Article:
• Amount and type of daily pedestrian traffic
• Abrasiveness of local soils
• Vehicular traffic (carts, wheelchairs, etc.)
• Exposure to moisture and fluctuations in relative humidity
• Exposure to stains and reagents
• Exposure to sunlight through glass; ultraviolet (UV) light may cause color
changes
• Exposure to in-service damage such as scratches, indentations, and
gouges
• Anticipated type and frequency of maintenance and its effect on appear-
ance and slip resistance
• Appearance expectations
The durability of wood flooring depends on the wood species and the fin-
ish selected.
• Evaluate the density and wear resistance of wood species being con-
sidered for flooring. Hardwoods commonly used for millwork, such as
mahogany and poplar, may not be dense enough to provide a durable
floor. Many species of softwood, such as redwood, cedar, and white
pine, are also not dense enough for use as flooring. Comparing the hard-
ness of woods suggests their relative densities and resistance to wear.
• The hardness of a wood species is its capability to resist indentation,
wear, and marring. The Forest Products Laboratory (FPL), a unit of the
research organization of the Forest Service, U.S. Department of
Agriculture, reports side hardnesses of species. Side hardness values are
the average pounds of pressure required to embed a 0.444-inch- (11-
mm-) diameter steel ball one-half its diameter into the wood with the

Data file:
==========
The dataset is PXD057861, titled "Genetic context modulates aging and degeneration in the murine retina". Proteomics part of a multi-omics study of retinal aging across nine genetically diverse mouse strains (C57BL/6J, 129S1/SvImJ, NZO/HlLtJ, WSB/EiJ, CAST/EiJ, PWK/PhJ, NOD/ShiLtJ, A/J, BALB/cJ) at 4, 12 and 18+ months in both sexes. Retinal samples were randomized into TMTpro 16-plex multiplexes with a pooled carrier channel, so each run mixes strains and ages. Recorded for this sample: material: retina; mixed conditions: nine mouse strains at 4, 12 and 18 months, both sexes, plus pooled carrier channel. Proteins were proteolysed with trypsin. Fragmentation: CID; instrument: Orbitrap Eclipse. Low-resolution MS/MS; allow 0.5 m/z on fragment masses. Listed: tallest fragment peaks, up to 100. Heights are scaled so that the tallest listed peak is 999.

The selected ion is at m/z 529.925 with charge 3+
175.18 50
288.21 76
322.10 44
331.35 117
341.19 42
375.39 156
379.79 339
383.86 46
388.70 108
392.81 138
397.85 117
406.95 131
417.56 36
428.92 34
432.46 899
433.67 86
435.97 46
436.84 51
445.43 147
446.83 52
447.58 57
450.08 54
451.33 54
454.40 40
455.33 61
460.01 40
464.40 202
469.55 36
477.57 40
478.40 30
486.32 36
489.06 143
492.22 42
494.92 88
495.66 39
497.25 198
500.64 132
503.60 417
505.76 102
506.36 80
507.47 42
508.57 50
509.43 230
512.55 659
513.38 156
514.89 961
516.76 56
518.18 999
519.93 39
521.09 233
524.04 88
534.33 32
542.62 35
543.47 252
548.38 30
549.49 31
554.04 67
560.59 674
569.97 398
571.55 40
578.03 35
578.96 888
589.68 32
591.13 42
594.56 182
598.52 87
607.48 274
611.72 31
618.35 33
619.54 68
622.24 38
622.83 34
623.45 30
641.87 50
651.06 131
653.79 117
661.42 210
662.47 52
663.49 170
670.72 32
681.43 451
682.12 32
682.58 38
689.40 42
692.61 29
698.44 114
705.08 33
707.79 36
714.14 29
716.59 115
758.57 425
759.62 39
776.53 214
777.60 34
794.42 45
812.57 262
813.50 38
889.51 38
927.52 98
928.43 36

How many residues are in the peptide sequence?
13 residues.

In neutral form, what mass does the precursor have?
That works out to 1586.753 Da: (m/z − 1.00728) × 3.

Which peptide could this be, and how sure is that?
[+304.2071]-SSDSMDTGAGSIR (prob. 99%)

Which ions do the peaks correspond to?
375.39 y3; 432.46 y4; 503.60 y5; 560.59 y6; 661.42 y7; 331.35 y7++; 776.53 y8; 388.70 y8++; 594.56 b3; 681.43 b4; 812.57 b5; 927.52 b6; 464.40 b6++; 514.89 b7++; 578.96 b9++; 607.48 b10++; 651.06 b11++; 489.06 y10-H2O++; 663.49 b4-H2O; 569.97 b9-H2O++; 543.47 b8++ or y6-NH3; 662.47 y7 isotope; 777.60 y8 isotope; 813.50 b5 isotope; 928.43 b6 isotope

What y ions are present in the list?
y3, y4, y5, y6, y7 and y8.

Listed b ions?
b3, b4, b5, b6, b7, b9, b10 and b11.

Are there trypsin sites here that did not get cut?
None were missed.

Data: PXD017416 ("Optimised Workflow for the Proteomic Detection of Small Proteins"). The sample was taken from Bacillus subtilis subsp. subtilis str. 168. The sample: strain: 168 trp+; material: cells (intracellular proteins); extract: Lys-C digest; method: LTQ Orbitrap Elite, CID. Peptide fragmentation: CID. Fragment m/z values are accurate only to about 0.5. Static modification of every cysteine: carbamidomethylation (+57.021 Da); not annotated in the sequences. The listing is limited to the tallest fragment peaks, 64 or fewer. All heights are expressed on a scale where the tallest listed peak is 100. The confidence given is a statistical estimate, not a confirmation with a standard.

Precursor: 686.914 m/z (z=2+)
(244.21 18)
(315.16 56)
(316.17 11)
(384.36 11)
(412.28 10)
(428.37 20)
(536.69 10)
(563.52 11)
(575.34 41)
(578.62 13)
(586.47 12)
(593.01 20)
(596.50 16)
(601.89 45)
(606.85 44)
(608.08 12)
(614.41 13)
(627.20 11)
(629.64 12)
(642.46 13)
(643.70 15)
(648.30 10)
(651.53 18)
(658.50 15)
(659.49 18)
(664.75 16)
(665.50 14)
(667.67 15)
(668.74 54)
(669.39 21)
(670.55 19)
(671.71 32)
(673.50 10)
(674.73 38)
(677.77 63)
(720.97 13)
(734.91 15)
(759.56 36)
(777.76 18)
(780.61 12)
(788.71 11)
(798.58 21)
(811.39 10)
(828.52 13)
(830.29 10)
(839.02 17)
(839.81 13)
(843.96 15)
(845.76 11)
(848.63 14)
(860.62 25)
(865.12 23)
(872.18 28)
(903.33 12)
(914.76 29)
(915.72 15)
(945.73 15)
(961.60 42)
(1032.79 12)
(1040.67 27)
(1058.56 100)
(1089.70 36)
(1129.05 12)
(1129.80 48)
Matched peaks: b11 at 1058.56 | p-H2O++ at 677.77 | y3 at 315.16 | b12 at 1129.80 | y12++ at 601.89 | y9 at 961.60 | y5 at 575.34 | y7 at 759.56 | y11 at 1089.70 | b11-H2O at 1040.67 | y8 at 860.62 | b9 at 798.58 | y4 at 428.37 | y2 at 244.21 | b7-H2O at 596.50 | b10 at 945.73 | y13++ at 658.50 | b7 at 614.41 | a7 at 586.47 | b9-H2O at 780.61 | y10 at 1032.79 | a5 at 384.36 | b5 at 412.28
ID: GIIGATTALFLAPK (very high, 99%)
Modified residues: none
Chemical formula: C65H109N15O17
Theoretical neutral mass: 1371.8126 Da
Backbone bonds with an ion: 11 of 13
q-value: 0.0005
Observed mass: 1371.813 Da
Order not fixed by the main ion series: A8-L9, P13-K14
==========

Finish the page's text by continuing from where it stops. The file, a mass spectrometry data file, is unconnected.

load applied perpendicular to the grain. Values are the average of radial
and tangential penetrations. These values are sometimes called the
Janka hardness of wood. Table 1 shows the average side hardnesses of
domestic and imported species in a dry state according to FPL’s Wood
Engineering Handbook, second edition, and manufacturer’s technical
data, respectively.
• Finishes protect wood from wear, dirt, oxidation, and moisture. NWFA’s
literature lists the following finish types:
Wax finishes over penetrating stains are the least-durable finishes
available. Generally, they are unsuitable for commercial applications.
These finishes are the most susceptible to water damage and require
buffing and periodic rewaxing. Wax finishes are factory or site applied.
Surface finishes over penetrating stains are durable and require little
maintenance. Oil-modified and water-based polyurethanes are used
most. Shellacs, manufactured and natural varnishes, and lacquers are
rarely used. Epoxy-ester finishes are very durable and are recommended
for gym floors. Moisture-cured urethanes and acid-curing formaldehyde
finishes are also very durable but are difficult to apply and have a high
VOC content. Generally, water-based finishes are clear and nonyellow-
ing and leave the wood with the most natural appearance. Solvent- and
oil-based finishes tend to yellow with age and change the appearance
of stained or natural wood. Surface finishes are factory or site applied.
Factory-applied urethane finishes are generally cured by exposure to UV
light, which is why they are called UV urethanes.
Acrylic-impregnated finishes are the most durable. For these finishes,
the wood is saturated with chemicals that polymerize into solid
acrylic. Because the chemical reaction occurs throughout the thick-
ness of the wood, it increases the density, hardness, and wear
resistance of the wood flooring product. Acrylic seals the wood against
moisture and, therefore, increases dimensional stability. Acrylic-